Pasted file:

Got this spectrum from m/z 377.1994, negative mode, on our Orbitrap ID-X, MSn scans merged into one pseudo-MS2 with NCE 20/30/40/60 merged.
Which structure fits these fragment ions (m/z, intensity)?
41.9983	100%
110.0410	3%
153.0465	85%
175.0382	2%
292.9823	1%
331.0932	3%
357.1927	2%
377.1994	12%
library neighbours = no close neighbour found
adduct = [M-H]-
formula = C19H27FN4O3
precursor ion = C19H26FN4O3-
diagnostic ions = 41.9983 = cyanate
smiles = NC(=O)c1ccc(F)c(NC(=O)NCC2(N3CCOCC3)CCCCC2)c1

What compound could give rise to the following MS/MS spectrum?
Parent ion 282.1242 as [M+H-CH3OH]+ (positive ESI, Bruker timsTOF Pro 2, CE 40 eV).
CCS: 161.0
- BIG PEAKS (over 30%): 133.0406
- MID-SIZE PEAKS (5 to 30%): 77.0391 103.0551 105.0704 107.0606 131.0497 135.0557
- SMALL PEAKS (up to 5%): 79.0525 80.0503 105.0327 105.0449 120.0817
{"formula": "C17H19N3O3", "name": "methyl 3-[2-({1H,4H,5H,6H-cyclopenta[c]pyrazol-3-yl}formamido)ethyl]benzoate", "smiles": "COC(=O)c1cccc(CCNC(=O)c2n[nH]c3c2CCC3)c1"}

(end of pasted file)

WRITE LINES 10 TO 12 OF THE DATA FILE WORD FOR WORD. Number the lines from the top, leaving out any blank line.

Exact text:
377.1994	12%
library neighbours = no close neighbour found
adduct = [M-H]-